The SS Colonel assessed his situation and quickly realized he was in dire straits. After his tanks had been beaten back at the station, he received word that his rear-guard units had failed to finish the job in Stavelot. The Americans of the 117th Infantry Regiment and the 743rd Tank Battalion had recaptured the town. More importantly, they had also recaptured the roads leading in and out of it, cutting Peiper off from the rest of the 1st SS Panzer Division. With his fuel situation at a critical level, he ordered his Panthers to retreat back to Stoumont.
Despite his victory at Stoumont and the seemingly wide-open road ahead, he was now helpless, and he knew it. Peiper ordered his men to form a defensive ring around the Stoumont/La Gleize area, and await a breakthrough that would restore his supply lines.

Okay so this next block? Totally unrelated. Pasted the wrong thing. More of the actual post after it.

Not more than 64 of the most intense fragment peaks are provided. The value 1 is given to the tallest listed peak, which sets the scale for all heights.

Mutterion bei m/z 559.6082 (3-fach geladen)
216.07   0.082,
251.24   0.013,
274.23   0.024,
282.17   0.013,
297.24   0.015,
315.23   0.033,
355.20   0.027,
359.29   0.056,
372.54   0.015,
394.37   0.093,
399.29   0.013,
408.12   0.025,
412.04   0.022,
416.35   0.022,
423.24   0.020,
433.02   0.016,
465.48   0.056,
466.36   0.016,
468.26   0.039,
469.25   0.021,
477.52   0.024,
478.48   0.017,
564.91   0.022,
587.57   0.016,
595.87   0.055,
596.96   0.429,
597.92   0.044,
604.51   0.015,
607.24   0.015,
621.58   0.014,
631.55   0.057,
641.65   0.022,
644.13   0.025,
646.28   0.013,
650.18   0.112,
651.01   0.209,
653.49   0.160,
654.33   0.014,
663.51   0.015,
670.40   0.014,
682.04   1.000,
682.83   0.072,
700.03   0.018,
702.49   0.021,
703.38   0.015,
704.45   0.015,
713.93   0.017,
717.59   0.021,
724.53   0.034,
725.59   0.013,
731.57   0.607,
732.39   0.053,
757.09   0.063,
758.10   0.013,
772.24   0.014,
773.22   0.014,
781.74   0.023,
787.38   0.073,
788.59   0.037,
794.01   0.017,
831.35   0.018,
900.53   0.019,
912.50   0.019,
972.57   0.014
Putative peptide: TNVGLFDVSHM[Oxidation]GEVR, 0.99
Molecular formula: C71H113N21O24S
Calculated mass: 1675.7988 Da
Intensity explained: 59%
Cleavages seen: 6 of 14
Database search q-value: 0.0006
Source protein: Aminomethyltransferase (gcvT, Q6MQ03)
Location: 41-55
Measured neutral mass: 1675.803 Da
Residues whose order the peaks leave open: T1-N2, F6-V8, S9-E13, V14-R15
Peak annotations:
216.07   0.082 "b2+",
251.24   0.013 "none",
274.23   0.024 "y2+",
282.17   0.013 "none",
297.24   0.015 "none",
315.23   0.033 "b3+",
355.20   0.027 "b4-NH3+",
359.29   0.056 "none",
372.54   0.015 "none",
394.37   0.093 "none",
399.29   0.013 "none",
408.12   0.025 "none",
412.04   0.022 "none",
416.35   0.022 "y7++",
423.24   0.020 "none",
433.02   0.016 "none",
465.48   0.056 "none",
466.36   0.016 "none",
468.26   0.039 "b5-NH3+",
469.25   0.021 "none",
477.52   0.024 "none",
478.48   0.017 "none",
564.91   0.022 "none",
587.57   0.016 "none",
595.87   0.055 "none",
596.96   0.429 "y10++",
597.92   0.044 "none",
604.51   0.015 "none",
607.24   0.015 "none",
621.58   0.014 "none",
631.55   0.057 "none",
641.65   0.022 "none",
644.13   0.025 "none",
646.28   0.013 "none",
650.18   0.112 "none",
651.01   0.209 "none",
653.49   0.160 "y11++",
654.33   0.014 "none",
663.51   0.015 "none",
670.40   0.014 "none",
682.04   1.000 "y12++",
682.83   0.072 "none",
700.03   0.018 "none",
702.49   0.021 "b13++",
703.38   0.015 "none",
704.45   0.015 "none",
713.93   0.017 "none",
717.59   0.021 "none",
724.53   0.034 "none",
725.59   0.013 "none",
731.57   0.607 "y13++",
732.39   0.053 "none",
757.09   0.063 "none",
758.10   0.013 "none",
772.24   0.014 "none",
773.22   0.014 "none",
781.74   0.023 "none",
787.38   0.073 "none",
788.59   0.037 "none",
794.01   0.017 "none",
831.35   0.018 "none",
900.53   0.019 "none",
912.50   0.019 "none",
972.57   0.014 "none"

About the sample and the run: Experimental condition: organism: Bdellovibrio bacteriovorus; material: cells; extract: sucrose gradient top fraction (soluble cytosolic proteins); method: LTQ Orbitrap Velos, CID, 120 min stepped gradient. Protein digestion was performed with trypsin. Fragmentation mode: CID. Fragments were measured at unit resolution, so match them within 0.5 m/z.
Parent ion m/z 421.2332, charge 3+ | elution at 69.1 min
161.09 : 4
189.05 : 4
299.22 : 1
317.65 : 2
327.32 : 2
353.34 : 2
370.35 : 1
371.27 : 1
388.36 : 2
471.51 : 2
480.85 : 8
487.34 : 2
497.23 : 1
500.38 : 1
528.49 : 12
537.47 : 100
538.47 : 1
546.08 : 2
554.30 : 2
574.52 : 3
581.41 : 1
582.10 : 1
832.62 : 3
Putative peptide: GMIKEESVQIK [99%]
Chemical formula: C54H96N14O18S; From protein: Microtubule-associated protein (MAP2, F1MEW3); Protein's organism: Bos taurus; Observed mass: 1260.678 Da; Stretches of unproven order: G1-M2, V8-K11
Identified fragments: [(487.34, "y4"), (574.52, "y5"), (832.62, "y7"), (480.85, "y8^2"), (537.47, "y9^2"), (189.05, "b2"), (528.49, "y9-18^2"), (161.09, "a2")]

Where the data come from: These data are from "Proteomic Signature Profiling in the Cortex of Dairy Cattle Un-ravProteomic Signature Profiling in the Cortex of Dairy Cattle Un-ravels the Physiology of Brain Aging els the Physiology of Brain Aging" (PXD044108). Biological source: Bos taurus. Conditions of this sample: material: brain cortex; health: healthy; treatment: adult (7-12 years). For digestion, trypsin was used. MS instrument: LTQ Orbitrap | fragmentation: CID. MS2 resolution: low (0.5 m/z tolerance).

While Peiper’s men made their way back to their former positions, the Americans of the 30th Infantry Division along with elements of the 3rd Armored Division and 82nd Airborne Division poured men in and around the areas of Stoumont, La Gleize, and Stavelot. The Americans were closing in on Jochen Peiper. The noose had been drawn.
Seth Paridon was a staff historian at The National WWII Museum for 15 years beginning in 2005. He began his career conducting oral histories and research for HBO’s miniseries The Pacific and holds the distinction of being the first historian hired by the Museum’s Research Department. In the 12 years he was Manager of Research Services, Seth and his team increased the oral history collection from 25 to nearly 5,000 oral histories.